Will the good guys win?  The good guys are very smart, and they are very determined, and they almost break on the bad guys and it is tense.  There are plottings and fightings and bad magic used against the good guys.

Will Kehara and Innish love each other?  Innish is so broken and hurt by his father and the sadistic power he holds, and he just about breaks my heart.  He cannot think of himself as kind, yet in his actions he shows his decency and fundamental goodness just beautifully.  Kehara has always known she'd make a marriage of policy, but the Wolf Duke of a cold mountain country was not her first pick,and Innish isn't really good at romance.....and can't imagine himself as someone who could be loved.  So it is tense.  Their relationship is not unlike that of the Pure women and shapeshifting wolves of Neumeier's Black Dog stories; Kehara's innate power brings calm to Innish's, letting the wolf rest in peace.

Of course the reader assumes it will all work out without the dragons of winter (these are actual, real dragons that make winter rather scary and protective powers rather necessary in the colder climes) breaking free once and for all and the whole land becoming a hell of cold and twisted magic...

What I think of the book:

So by the time I realized that these were these two burning questions, I was hooked as all heck, but it takes a while before they start to burn brightly.  Don't start reading this unless you have time to sink into it, then expect yourself to think --only three hundred and fifty pages left I can finish this before bedtime....At around this point if you are me you are also thinking Innisth you are breaking my heart and I hope you get to be happy; you deserve to be loved.  I liked Kehara very much, but she is not as interesting.  She's sane and steady, and so people don't have a whole lot of interesting reactions to her, as opposed to the people around Innisth who know that he is wolf as well as protector.  Kehara also has no immediate power to wield in the struggle; she is not a shaper of events, but a holder of events to the necessary course they have been set in by others.   But that is an important role too.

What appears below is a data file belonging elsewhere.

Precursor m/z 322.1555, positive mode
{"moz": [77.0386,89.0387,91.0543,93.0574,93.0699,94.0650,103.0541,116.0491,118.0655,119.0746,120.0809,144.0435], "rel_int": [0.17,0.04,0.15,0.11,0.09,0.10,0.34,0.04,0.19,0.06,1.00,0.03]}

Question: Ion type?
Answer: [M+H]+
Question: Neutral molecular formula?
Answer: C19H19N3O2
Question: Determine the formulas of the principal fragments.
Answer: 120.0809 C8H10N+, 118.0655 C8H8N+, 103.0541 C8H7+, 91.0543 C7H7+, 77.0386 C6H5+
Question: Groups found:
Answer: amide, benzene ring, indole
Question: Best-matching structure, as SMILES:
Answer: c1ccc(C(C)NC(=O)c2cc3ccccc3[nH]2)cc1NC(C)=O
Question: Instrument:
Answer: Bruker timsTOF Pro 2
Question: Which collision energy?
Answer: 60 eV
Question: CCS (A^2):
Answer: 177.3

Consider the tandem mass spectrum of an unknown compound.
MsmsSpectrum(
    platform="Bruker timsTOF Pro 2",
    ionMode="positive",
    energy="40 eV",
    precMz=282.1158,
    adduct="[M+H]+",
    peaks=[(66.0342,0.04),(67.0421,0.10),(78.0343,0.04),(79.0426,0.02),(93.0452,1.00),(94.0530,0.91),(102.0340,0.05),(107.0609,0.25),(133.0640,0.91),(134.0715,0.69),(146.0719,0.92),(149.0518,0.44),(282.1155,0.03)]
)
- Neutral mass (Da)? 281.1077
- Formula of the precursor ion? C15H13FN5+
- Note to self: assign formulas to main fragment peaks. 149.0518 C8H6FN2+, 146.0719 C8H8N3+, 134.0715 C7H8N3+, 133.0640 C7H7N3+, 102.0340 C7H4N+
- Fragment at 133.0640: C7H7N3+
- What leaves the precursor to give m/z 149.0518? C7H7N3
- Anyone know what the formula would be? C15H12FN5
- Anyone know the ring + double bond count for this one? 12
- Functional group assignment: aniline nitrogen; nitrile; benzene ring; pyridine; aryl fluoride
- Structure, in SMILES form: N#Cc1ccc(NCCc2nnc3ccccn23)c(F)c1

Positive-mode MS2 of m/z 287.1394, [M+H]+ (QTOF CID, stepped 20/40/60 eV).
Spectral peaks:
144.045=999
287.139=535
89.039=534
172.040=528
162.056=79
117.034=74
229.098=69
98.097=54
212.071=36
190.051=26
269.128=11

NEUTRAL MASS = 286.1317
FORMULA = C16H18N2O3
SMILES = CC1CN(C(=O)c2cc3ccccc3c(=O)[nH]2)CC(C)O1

My one critical thought is that the author didn't quite give the reader enough credit with respect to the worldbuilding.  I liked the world and its magic a lot, it felt very real. But it is complicated.  There's not a single big info dump, but instead the descriptions of the complicated reality are sprinkled throughout, and I feel that they kept being sprinkled into the story long after the reader had grasped what was necessary, slowing things down a tad and making the book (576 pages) longer than it needed to be (aka taking time away from Kehara and Innish....).

short answer:  Very good reading! Great characters, fascinating magic, vivid sense of place.



5 comments:

  1. I AGREE ABOUT EVERYTHING YOU HAVE SAID. If Ms. Rachel ever held a "how to write speculative fiction" workshop, I might just have to open the door to my introvert-hobbit-home and be there with bells on. Or, at least think about it for more than thirty seconds. I've only read her YA stuff so far... well, maybe one adult one? But I've been FREAKIN' IMPRESSED. I hadn't even heard of this one, but I've been living my life with a head in a bucket lately.

    So, yay for this review.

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    1. Have you read House of Shadows? that's my favorite!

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    2. It's first on my post-Cybs list to read!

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  2. I'm going straight away to pick this one up...sounds REALLY good...thx for sharing!